Here, in Sweet Smell of Success, Burt Lancaster’s face is lit with hard light, creating hard shadows stemming down from the frame of his glasses, providing a sinister and dangerous feeling to his character, while Tony Curtis is lit much more evenly in comparison to Lancaster. The hard shadows also fall on Lancaster’s suit, making the blacks in it even deeper. This shot is cut in response to this reverse angle below:

Here, we can see that these actors are lit much more conventionally, and in response to the shot of Curtis and Lancaster. The man on the left is cast into shadow, the blonde woman lit very flatteringly and the man on the right shot much more evenly in comparison to Lancaster. All of these lighting decisions come from character and narrative motivation, where Lancaster’s intimidating nature is emphasised by Howe’s light and the senator that he is talking to is lit in a way that diminishes him in respect to Lancaster.

Howe was always motivated by the script and lit his actors accordingly, he notes in an interview with Roger Ebert that he lit “every character to emphasize that character’s inner quality. For Melvin Douglas, shadows and isolation. For Paul Newman, contrast. For Brandon De Wilde, open and simple lighting to emphasize his youth”. Howe was always motivated and consistent in this sense, even saying in an interview once that he was “subservient” to the script, that the script could not be changed and that it was the cinematographer’s job to work around the script.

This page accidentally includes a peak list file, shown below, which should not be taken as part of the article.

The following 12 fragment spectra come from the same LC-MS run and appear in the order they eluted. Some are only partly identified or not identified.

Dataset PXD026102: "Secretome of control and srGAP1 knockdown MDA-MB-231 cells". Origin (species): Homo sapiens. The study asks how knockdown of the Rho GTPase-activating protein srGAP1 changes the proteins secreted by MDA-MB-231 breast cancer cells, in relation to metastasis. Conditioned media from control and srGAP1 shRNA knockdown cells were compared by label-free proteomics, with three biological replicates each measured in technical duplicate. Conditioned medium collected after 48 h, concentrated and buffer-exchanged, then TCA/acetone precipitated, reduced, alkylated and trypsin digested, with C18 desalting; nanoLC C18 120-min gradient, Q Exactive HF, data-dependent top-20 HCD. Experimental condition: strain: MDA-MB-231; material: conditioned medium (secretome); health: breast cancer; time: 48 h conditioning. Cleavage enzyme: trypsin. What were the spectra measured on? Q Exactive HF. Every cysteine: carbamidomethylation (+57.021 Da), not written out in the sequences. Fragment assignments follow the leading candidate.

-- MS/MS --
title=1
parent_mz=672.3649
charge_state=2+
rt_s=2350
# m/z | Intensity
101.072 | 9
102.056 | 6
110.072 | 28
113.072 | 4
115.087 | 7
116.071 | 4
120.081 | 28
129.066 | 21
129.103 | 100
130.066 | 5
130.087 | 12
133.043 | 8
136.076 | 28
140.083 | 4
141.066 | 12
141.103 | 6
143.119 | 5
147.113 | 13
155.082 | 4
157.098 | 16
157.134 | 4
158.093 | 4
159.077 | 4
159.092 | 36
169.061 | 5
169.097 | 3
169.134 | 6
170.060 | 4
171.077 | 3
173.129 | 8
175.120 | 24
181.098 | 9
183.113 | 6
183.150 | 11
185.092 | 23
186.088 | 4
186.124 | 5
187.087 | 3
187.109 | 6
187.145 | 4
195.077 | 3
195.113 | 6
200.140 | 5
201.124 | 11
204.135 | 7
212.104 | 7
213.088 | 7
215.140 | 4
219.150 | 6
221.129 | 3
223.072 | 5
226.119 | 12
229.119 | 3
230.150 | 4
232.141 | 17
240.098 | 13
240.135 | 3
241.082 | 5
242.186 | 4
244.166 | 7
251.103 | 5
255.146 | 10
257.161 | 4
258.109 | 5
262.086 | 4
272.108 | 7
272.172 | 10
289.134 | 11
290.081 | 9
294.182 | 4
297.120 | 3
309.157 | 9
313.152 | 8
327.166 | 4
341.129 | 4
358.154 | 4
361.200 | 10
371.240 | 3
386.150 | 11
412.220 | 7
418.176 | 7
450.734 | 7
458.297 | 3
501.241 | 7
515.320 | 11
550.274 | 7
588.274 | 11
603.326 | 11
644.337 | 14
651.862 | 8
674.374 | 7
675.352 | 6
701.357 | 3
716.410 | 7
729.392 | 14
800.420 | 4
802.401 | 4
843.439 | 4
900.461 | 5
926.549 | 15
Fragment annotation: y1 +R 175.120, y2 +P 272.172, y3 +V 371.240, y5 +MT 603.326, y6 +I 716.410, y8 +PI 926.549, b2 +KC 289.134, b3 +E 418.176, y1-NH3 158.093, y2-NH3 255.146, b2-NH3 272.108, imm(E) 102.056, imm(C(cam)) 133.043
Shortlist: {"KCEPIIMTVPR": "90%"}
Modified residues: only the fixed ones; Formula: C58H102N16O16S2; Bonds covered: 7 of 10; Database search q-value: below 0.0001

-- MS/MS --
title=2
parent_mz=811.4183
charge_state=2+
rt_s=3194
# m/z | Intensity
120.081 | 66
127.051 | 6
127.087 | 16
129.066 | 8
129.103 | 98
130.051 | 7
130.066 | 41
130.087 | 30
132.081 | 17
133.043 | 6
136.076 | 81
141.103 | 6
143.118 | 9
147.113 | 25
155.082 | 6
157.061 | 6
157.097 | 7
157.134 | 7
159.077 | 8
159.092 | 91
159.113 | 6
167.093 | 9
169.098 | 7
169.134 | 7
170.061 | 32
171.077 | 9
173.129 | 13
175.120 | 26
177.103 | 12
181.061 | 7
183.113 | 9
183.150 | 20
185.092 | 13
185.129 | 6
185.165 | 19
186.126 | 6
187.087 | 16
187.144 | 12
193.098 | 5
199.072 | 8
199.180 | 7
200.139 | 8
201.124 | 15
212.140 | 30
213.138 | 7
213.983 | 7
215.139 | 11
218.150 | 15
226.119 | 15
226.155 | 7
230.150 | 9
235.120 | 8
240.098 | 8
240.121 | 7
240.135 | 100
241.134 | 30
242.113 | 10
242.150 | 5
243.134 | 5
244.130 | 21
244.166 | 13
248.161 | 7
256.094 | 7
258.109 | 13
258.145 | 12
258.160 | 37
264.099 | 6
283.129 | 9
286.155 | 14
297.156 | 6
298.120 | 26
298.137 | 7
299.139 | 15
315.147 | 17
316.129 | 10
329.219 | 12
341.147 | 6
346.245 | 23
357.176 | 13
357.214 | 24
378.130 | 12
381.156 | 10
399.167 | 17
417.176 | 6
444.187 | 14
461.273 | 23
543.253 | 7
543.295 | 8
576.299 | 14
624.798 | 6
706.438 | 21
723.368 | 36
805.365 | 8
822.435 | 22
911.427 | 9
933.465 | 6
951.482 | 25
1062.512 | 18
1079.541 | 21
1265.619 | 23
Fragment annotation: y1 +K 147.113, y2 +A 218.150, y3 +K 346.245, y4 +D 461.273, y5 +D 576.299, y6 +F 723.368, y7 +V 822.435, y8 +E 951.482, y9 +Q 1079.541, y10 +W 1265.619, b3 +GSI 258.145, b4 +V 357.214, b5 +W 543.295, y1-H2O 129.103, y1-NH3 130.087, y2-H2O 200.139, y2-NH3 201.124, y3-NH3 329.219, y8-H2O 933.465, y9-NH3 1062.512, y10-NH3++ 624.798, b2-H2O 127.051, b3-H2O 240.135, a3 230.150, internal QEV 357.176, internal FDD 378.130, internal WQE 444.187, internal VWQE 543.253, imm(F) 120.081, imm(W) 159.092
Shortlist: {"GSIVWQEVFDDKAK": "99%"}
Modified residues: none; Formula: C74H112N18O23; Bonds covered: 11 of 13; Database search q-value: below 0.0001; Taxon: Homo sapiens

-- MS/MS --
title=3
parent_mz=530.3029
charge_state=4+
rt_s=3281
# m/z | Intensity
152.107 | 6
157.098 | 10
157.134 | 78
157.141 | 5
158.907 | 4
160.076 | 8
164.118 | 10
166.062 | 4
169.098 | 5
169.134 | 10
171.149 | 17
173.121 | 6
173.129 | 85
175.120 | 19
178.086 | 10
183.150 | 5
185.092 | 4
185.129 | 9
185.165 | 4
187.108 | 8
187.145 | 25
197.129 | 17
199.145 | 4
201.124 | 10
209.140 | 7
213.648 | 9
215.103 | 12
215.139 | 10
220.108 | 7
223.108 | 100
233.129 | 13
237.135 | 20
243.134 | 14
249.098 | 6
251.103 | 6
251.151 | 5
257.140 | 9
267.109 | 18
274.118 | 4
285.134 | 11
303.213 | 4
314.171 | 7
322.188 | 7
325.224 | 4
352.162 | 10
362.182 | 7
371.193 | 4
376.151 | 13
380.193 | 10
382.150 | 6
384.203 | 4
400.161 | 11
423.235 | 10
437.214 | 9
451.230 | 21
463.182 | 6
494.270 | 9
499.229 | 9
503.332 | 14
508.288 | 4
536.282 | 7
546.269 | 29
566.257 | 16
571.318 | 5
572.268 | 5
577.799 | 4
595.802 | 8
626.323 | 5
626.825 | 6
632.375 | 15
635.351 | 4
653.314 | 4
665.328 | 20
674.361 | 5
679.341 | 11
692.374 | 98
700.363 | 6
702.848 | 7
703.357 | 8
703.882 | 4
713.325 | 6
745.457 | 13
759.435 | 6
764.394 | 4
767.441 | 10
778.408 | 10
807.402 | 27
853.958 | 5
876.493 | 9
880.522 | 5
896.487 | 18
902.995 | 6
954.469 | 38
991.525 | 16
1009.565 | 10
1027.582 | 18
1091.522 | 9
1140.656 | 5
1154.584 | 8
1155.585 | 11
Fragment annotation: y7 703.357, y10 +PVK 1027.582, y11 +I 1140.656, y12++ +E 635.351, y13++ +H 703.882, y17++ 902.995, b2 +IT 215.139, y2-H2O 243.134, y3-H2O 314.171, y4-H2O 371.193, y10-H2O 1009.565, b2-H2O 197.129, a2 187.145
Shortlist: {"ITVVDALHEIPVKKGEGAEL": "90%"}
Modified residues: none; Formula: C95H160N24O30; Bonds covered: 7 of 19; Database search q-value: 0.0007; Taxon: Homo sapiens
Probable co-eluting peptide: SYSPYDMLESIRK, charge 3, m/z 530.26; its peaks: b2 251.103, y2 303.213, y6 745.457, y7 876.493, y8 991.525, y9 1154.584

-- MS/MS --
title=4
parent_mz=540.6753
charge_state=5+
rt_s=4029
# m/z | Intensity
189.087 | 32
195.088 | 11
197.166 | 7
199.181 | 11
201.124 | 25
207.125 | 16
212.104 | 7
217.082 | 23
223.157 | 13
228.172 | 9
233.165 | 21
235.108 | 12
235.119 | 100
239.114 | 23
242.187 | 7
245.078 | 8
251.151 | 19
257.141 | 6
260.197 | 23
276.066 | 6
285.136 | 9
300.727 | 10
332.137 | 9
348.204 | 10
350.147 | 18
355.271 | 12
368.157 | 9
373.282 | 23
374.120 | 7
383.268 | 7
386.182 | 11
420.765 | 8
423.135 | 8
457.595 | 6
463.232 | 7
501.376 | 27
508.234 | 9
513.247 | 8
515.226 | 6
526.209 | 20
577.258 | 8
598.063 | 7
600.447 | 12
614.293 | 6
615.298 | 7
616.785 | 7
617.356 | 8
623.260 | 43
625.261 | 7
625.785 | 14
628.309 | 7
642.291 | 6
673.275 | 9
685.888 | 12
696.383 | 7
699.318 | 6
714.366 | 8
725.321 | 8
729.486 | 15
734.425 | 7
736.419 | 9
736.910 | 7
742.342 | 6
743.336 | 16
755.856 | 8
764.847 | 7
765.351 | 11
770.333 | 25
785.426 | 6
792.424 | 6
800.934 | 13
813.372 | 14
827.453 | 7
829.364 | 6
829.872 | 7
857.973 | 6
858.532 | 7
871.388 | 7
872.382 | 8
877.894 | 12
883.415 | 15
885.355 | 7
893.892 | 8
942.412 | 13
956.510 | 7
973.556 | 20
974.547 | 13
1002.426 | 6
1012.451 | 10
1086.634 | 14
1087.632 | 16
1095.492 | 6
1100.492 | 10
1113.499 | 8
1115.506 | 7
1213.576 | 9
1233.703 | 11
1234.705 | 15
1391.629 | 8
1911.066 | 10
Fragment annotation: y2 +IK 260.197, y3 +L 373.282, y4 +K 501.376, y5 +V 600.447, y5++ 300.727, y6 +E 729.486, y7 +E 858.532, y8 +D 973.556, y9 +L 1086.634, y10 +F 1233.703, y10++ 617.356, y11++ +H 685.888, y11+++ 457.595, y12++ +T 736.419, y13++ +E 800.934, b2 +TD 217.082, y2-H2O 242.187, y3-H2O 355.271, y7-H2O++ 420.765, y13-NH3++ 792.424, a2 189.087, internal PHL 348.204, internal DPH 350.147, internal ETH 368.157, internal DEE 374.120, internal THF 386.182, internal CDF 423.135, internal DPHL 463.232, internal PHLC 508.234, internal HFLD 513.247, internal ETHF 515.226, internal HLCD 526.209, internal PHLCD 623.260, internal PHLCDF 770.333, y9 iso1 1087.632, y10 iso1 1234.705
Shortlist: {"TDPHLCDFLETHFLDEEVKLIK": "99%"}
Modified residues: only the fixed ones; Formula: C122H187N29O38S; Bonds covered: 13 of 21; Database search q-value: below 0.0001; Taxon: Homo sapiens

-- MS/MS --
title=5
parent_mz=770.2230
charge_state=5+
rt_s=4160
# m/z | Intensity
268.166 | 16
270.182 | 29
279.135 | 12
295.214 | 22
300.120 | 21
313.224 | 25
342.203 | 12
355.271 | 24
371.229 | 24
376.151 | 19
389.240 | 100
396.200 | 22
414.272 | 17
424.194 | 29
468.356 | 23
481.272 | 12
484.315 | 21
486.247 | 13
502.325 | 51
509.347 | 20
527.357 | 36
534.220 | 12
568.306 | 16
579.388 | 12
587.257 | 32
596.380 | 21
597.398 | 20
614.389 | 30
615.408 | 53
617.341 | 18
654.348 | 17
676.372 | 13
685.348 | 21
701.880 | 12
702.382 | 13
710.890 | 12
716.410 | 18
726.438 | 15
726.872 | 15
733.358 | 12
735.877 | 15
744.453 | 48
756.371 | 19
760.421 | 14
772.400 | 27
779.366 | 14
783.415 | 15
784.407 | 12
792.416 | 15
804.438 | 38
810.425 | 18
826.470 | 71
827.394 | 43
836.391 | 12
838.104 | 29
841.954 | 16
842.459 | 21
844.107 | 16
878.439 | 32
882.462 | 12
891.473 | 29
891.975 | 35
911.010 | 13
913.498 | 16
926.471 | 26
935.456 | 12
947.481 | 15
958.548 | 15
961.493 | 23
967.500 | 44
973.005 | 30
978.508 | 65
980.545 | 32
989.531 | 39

Here are some frames of how he lit his actors in Hud.

Here we can see an example of his signature use of low-key lighting, which is both very striking to look at while also remaining consistent with the narrative motivated decision to create contrast on Paul Newman’s face.

Here is another shot that contains dramatic low-key lighting from The Rose Tattoo, where the key light is very low in volume and what lights Marisa Pavan on the right is what would otherwise be the fill light.







Here is one of the most striking uses of light in Hud, everything from the composition to the very dramatic lighting has stuck with me. Howe has cleverly managed to show both Patricia Neal and Brandon De Wilde’s face in light while obscuring Paul Newman’s face in almost complete darkness. The constant sharp contrast between white and black throughout this shot is astonishing, not just on the actors’ faces, but also the balance in black and white regarding the props (beds, desk), to the even black and white split down Paul Newman’s left arm.